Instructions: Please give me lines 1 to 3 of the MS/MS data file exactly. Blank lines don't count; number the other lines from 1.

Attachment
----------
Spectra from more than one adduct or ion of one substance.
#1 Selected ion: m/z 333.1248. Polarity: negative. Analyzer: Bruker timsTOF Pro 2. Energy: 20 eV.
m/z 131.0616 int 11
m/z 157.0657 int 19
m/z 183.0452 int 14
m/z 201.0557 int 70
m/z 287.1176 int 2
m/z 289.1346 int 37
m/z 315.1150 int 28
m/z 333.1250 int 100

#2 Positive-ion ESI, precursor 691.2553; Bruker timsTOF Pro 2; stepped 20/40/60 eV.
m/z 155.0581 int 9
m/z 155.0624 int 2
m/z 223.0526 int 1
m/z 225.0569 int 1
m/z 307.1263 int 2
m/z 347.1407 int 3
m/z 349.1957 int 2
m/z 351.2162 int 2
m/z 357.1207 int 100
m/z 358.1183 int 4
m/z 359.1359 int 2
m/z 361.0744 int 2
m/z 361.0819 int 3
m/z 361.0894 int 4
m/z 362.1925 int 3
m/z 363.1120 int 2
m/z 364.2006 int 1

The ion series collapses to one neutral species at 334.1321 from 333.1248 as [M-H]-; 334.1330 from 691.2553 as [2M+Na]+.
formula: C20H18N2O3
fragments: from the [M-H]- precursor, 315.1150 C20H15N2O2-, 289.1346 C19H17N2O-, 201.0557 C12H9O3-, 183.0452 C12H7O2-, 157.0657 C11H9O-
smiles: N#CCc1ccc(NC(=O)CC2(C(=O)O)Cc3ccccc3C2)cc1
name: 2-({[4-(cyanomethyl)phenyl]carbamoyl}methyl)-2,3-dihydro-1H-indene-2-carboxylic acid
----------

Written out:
Spectra from more than one adduct or ion of one substance.
#1 Selected ion: m/z 333.1248. Polarity: negative. Analyzer: Bruker timsTOF Pro 2. Energy: 20 eV.
m/z 131.0616 int 11